This week SpaceX is planning on launching their next Dragon spacecraft to the International Space Station, this time it will be an uncrewed cargo resupply of food, equipment, and new science experiments.

Date: Thursday, June 3rd, 1:29 p.m. EDT

Rocket: SpaceX Falcon 9 (B1067-1)

Capsule: Dragon 2 Cargo (C209-1)

Launch Pad: LC-39A, Kennedy Space Center, Florida

Destination: International Space Station, Low Earth Orbit

Landing Site: Of Course I Still Love You, Atlantic Ocean

The Capsule

SpaceX’s Dragon 2 capsule was developed for NASA’s Commercial Crew Program as an upgraded crewed version of the original Dragon capsule. The Dragon 1 capsule served reliably for SpaceX and NASA and visited the ISS 20 times.

The improved Dragon 2 variant allows SpaceX to autonomously dock with one of the ISS’s two IDA, International Docking Adapter, ports. These ports, named IDA-2 and IDA-3 (IDA-1 was lost in the CRS-7 anomaly) are on the Harmony module with IDA-2 currently being taken by Dragon Endeavour. That means C209-1 will be the first arriving Dragon to arrive at IDA-3 rather than the normal IDA-2.

The Rocket

Like all Dragon flights before it, CRS-22 will be launching on top of a Falcon 9 rocket, SpaceX’s workhorse rocket. The Falcon 9 gets its name from the 9 Merlin engines it uses on its reusable first stage to lift the payload through the majority of the atmosphere. After the first stage is finished, the second stage and its single vacuum optimized Merlin take over to carry the Dragon spacecraft to orbit.

In total, the Falcon 9 has launched 119 times with one failure in flight and one in preflight tests giving SpaceX a 98% success rate. Last week we celebrated SpaceX’s 100th consecutive successful launch with another Starlink satellite. The Falcon 9 rocket has proven to become one of the most reliable rockets in the industry.

SpaceX launch weather

Weather on the Space Coast has deteriorated more since yesterday’s report. Delta 45 now shows only a 60% chance of good weather for launch on both the primary and backup launch days. While there is a low risk for any additional criteria, which is usually the concern. The current concerns will be cumulus clouds and rain showers coming onshore tomorrow afternoon.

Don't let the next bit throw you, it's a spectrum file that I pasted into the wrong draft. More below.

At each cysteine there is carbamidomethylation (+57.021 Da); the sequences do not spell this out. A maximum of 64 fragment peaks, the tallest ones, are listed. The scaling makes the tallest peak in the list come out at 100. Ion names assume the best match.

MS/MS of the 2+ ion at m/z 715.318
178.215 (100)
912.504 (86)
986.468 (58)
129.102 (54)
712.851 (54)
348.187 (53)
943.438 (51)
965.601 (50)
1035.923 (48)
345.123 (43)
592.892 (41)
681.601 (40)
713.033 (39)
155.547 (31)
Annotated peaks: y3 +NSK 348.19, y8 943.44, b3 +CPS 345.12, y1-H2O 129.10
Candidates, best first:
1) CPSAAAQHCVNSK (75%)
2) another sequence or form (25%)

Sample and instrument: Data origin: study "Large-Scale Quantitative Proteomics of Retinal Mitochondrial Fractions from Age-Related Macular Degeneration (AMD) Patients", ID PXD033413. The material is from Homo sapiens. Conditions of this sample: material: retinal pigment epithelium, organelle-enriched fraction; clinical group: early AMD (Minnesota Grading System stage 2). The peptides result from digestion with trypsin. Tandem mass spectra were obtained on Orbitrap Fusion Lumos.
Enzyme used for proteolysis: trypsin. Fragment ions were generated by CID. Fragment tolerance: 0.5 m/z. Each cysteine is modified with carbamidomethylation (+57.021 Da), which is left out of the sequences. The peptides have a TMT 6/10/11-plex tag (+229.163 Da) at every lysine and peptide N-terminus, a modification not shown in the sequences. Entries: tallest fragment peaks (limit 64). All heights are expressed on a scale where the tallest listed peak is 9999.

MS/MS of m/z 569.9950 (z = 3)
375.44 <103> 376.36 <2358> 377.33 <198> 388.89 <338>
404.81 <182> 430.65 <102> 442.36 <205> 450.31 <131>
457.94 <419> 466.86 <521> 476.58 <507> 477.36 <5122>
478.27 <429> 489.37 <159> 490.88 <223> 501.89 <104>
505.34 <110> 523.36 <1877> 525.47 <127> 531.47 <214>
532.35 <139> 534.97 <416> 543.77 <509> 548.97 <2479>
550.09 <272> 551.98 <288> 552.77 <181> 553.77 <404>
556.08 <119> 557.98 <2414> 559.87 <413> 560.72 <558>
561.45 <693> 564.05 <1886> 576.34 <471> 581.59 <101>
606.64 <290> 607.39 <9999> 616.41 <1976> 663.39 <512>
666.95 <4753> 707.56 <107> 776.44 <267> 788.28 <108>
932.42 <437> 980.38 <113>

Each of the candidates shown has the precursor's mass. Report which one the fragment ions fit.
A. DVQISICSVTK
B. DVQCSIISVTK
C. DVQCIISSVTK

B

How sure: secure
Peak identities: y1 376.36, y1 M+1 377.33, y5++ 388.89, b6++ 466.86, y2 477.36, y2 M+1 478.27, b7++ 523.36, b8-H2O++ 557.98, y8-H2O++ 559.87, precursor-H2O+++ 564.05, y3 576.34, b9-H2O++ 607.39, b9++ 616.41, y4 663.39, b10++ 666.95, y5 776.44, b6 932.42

As summer approaches, we will see more and more unstable weather systems in the Florida area. This will make launches harder to plan as the weather is unpredictable in Florida. Many times SpaceX will continue with the count down to just a few minutes or seconds before calling the launch off due to weather.

Live Updates

1:41 p.m. EDT: SpaceX’s cargo Dragon spacecraft has separated from the second stage.

1:39 p.m. EDT: SECO: Second engine cut-off, The second stage has sent the CRS-22 Dragon capsule into a good orbit.

1:37 p.m. EDT: The brand new Falcon 9 booster has successfully landed on Of Course I Still Love You!

1:37 p.m. EDT: Stage 1 landing burn!

1:37 p.m. EDT: Stage 1 is transsonic.

1:36 p.m. EDT: The Falcon 9 first stage has completed a good reentry burn to slow it down enough to survive reentry of Earth’s atmosphere.

1:33 p.m. EDT: The first stage completed its boostback burn and begin reentry.

1:32 p.m. EDT: MECO: main engine cut-off on the Falcon 9 first stage, good stage separation confirmed, and second engine start-up.

1:30 p.m. EDT: The Falcon 9 has passed Max-Q, the maximum aerodynamic pressure on the rocket.

1:29 p.m. EDT: Liftoff of SpaceX’s Falcon 9 carrying NASA’s CRS-22 mission!

1:28 p.m. EDT: CRS-22 is GO for launch!

1:28 p.m. EDT: Stage 2 liquid oxygen is complete, no more propellent loading is needed for flight.

1:27 p.m. EDT: The first stage liquid oxygen loading is now complete.

1:25 p.m. EDT: The strong back, the structure that supports the rocket during the countdown, is beginning its initial retract.

1:25 p.m. EDT: Dragon and the Falcon 9 are in internal power and preparing for terminal count.

1:24 p.m. EDT: T-5 min till liftoff, fueling is finishing up, weather is still trending the right direction.

1:11 p.m. EDT: NASA has stated weather is trending in the right direction for launch today.

1:00 p.m. EDT: SpaceX and NASA’s live coverage of CRS-22 is now love!

12:56 p.m. EDT: SpaceX is GO to load RP-1, high-grade kerosine, and liquid oxygen into the rocket’s fuel tanks.

12:50 p.m. EDT: T-40 minutes till liftoff of CRS-22, skies still look clear and we are steady at 60% chance of weather being GO for launch.

12:39 p.m. EDT: SpaceX’s live mission control audio stream is now live on their YouTube page.

12:30 p.m. EDT: We are T-1 hour away from liftoff of SpaceX’s Falcon 9 rocket, SpaceX’s live stream will begin in approximately 30 min.

12:25 p.m. EDT: Hello from NASA’s Kennedy Space Center Press Site where we are covering the launch of SpaceX’s CRS-22 mission from LC-39A. Currently, we are still tracking weather concerns for the Space Coast but the weather right now is clear and ready for launch.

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